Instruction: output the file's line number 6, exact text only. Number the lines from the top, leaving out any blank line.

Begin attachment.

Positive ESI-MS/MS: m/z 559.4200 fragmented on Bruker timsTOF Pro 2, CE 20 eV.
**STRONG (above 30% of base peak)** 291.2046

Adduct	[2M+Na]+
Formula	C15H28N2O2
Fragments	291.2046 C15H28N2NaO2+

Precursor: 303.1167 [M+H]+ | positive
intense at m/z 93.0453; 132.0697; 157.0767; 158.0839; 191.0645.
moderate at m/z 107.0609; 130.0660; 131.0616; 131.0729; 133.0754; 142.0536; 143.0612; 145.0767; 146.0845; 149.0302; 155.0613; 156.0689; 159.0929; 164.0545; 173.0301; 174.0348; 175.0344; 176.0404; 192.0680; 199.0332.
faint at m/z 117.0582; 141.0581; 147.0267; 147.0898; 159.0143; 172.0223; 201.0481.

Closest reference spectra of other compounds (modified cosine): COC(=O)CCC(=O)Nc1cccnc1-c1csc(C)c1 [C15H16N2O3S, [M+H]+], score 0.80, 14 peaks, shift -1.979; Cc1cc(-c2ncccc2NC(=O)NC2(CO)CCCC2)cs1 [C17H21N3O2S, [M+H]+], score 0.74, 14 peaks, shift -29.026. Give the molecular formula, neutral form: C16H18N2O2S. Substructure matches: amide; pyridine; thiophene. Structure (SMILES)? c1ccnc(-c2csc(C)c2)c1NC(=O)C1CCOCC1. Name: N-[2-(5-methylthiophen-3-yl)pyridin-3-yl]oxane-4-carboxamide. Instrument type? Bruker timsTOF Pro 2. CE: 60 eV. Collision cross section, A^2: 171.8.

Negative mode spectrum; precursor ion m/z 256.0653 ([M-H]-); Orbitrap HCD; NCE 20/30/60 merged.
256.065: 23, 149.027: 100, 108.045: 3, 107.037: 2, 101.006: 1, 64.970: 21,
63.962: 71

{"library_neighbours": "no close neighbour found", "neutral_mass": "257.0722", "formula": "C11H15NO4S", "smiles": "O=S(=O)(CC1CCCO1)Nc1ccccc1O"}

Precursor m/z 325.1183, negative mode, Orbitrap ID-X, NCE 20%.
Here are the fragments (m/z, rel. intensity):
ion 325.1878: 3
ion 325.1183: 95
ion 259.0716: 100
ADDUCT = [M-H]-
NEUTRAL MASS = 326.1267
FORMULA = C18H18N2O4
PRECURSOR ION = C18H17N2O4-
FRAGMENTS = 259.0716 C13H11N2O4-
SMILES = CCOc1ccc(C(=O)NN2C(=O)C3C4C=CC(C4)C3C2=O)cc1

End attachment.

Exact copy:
Precursor: 303.1167 [M+H]+ | positive